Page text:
The Brit List: The 10 Most British Towns in America

Knoxville, Tennessee

The Knoxville skyline. (Photo: Wikimedia Commons)

After the American Civil War, 104 Welsh immigrant families crossed from Union to Confederate territory, moving from Pennsylvania to the Unionist East Tennessee to work in a rolling mill and build their own Congregational church.

Of the original iron works, only the premises, which now contains the Foundry restaurant, remains. But more than 250 families in greater Knoxville can trace their ancestry directly to the original immigrants.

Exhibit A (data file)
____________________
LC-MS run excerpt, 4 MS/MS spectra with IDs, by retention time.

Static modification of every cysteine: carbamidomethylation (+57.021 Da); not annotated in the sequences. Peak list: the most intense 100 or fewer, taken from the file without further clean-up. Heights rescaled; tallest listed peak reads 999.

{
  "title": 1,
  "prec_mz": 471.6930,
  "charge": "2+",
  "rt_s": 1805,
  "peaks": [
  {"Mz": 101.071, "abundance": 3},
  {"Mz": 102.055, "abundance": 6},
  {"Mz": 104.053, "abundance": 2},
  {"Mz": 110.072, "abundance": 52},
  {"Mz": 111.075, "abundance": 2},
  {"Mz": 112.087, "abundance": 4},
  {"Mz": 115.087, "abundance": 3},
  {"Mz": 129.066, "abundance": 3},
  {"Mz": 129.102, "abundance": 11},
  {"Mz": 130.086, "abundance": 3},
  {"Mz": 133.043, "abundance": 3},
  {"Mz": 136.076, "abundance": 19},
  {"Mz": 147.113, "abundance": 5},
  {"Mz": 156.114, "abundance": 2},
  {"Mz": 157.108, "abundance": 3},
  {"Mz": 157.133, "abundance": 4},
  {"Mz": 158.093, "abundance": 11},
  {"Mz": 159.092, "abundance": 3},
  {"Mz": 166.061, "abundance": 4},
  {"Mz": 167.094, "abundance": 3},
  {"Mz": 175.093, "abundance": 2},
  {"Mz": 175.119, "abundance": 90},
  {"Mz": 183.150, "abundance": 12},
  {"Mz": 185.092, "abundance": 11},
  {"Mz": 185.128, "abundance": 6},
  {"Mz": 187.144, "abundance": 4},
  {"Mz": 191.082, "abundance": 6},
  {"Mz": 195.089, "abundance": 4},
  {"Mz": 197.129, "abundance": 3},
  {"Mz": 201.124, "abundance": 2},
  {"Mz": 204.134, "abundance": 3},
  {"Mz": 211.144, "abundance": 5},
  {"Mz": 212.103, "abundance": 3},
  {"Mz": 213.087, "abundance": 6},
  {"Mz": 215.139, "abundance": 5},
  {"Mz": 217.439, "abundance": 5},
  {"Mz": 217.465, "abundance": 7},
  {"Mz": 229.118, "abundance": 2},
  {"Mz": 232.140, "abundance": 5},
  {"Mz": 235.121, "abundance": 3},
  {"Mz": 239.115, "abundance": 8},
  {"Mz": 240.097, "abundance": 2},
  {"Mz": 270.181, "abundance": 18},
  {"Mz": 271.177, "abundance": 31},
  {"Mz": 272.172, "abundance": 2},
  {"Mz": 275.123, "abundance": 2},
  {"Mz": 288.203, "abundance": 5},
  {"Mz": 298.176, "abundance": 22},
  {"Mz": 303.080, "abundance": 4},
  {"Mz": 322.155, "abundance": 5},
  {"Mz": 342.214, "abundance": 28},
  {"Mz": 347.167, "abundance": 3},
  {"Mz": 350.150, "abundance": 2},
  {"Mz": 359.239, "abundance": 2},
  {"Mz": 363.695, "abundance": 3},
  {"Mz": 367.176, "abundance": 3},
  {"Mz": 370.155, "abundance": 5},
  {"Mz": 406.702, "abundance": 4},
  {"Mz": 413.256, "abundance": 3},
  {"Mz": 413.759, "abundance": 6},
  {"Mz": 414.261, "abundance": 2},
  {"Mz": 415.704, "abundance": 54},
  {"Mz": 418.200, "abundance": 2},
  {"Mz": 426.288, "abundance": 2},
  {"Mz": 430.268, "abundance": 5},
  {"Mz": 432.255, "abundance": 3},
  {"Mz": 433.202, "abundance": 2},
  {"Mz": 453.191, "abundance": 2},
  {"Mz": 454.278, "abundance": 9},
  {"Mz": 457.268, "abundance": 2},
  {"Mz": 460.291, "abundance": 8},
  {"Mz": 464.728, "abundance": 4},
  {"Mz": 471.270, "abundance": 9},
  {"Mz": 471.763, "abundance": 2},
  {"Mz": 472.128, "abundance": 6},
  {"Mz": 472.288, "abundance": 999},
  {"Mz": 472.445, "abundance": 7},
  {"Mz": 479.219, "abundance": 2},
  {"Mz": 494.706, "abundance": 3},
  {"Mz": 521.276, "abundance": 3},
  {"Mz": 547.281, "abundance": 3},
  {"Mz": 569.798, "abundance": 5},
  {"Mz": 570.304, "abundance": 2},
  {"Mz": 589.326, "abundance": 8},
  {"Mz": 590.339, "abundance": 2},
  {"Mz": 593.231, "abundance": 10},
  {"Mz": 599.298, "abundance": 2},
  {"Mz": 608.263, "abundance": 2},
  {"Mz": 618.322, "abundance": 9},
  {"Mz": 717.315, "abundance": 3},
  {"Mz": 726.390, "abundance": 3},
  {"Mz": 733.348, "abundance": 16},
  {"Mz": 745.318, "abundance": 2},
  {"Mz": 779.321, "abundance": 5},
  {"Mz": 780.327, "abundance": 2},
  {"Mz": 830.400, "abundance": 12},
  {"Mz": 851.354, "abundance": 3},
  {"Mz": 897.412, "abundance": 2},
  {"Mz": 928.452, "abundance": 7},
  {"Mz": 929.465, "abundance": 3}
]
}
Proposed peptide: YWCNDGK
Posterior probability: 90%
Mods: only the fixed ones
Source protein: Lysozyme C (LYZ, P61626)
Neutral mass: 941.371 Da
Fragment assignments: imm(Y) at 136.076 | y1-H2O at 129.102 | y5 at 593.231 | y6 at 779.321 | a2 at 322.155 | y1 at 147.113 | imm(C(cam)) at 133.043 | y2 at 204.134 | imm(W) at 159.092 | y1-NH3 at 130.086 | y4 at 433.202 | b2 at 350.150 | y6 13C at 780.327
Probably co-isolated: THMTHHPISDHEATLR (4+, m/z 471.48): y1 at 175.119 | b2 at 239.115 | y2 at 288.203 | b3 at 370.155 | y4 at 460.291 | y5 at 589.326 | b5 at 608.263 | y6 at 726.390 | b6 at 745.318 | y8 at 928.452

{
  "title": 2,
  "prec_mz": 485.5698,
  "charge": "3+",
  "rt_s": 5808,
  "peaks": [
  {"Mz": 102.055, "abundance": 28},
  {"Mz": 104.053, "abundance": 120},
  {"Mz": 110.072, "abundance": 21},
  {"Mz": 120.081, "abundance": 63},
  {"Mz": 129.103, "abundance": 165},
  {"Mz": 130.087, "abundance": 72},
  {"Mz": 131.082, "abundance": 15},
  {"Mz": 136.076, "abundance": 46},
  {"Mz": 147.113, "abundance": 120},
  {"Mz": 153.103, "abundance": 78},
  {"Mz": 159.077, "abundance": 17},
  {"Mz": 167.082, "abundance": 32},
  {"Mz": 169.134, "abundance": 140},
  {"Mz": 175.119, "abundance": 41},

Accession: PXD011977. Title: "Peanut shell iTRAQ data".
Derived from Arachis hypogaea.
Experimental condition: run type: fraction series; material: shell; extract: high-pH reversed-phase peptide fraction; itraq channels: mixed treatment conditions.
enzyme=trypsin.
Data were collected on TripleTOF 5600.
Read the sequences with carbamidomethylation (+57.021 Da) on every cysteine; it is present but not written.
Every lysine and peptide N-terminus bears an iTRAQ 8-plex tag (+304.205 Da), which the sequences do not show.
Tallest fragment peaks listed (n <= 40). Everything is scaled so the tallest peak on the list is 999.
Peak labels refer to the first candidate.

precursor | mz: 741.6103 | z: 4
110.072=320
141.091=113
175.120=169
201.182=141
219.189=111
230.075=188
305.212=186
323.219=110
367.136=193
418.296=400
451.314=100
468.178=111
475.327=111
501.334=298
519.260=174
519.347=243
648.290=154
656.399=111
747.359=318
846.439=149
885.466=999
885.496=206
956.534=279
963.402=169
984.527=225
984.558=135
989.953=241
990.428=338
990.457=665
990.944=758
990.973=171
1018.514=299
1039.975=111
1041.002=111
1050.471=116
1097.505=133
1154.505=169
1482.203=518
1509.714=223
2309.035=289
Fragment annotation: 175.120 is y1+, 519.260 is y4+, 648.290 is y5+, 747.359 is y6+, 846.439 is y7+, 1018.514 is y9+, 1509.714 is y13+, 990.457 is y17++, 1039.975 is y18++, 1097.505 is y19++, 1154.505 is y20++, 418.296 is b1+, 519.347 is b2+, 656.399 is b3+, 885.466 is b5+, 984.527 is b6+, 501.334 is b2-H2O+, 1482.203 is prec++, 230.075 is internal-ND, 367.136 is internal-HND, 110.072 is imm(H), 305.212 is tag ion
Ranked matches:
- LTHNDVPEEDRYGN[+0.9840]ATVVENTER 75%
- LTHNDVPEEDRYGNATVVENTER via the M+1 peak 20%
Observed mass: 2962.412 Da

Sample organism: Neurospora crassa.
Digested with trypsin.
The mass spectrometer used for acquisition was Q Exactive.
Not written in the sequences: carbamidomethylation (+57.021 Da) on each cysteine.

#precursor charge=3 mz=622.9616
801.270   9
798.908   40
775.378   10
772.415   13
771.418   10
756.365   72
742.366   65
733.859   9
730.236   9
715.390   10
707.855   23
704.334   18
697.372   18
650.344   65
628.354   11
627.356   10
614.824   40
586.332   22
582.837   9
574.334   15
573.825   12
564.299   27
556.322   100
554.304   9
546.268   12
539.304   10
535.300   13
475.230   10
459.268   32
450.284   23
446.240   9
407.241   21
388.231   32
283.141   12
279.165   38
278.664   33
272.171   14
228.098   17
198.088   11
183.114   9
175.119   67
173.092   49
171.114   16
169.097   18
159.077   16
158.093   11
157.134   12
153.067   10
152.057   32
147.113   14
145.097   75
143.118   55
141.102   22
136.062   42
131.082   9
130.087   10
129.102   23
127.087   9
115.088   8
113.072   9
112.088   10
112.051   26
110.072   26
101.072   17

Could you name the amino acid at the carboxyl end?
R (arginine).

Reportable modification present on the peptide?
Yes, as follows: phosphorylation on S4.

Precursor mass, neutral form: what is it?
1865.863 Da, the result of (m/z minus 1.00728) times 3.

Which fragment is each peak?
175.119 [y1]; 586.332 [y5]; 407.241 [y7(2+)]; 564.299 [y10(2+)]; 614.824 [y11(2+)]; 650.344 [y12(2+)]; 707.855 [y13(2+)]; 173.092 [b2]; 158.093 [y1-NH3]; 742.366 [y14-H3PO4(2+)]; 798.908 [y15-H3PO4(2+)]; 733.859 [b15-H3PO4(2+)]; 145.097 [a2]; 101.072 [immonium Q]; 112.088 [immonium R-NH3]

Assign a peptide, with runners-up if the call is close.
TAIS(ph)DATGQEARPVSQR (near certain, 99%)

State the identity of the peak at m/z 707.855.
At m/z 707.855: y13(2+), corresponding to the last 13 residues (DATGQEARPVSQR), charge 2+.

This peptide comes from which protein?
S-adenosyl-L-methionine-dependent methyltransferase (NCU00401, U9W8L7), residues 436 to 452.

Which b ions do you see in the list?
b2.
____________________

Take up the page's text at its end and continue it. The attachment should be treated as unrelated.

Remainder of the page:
Knoxville today is a fast-growing city, bristling with restaurants, museums and art galleries. And every year it celebrates St. David’s Day, for the patron saint of Wales.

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William Kay

William Kay

Bill Kay was a London business journalist until he emigrated to Pasadena, ten miles north of Los Angeles, from where he writes a financial advice column for the London Sunday Times. He was City Editor of The Times and the Mail on Sunday and has written a dozen books, including a Pasadena murder-mystery novel, as well as dipping into screenwriting and stand-up comedy. He attended Westminster City School and The Queen's College, Oxford, and still manages to follow Chelsea Football Club. He has two adult sons, Andrew and Ben - and two grandchildren, Jackson and Indiana - all in London.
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